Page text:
As a general rule the controls are pretty great, and I had little problem getting Toad to do what I wanted. If you haven’t played the Wii U a ton it can be jarring to go back and forth from touching and looking at the GamePad to looking at the TV, but after a period of time you’ll either get used to it, or just learn to use the pad entirely. The part I really don’t like about the controls is the forced use of the GamePad’s accelerometer feature, which can often be used accidentally while holding the pad. While it doesn’t get to the point of ruining levels consistently, it’s annoying in that I can’t turn it off completely, since I wholly use the right analog stick to control the camera anyway.
It’s clear that Nintendo had a therapeutic goal in mind with Toad, because even during some of the more difficult levels the game is far from stressful or aggravating. This is especially evident when taking into account that players keep whichever Super Gems were collected during the same run. In other words, there’s no worries if you get a tough to reach Gem then fall off a cliff, as long as you complete the stage eventually with the amount of lives you have left you won’t have to obtain it again. The game also tracks the highest coin run on top of all the tertiary goals, so it’s perfect to occasionally run through past levels again.
The stress-free nature can work against it though. After completing the game I couldn’t help but want more. While a lot of the mechanics in each level were a joy to see for the first time, after repeated play sessions some of them lost their luster, as the gimmick was basically a one-time thing. I even breezed through a few levels and roasted every goal on the first try, which led to the occasional bout of disappointment. While every new world feels fresh in its own way, there are a handful that are a half-measure when it comes to challenging the player.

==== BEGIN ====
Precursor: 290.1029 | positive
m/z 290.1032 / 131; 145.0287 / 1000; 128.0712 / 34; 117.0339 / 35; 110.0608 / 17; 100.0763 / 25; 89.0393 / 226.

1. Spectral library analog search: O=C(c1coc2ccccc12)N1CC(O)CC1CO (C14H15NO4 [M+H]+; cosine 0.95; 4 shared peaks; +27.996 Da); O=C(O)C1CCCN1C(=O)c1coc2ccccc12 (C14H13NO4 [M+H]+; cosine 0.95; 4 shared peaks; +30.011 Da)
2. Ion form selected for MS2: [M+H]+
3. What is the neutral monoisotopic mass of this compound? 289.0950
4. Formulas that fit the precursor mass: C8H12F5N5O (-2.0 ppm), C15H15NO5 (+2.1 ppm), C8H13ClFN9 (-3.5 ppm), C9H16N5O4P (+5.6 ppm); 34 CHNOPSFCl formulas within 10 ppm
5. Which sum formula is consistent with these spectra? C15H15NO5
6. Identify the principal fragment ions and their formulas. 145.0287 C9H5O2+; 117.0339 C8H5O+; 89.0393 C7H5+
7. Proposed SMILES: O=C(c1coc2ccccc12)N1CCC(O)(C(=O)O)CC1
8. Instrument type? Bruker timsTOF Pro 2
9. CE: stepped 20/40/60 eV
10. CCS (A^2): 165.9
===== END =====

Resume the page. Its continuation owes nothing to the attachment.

In terms of content, there are a little over 70 stages to tackle, including some bonus 3D World remakes (for those who have a World save file), which lightly modify the level to accommodate for Toad’s lack of jumping. In essence these levels will take roughly 10 minutes to beat, and 30 minutes to completely master with all goals completed. There are also bonus stages to earn extra coins and lives, but those only take a few minutes and pop up sparingly.
As a result, even with the lower price-point, you may feel underwhelmed by what’s in the box if you don’t absolutely love solving puzzles. There is amiibo support of some kind planned for a day-one update, and you’ll find coverage of what that entails here at a future date — for now we’re in the dark.
Captain Toad is an experience that doesn’t attempt to really wow you, but instead delivers consistent puzzle experiences at a rapid pace. There’s more Nintendo could have done with it, but it is a puzzler in its purest form, and that will be more than enough for people who wanted more of the titular hero after playing the bonus games in 3D World.
[This review is based on a retail build of the game provided by the publisher.]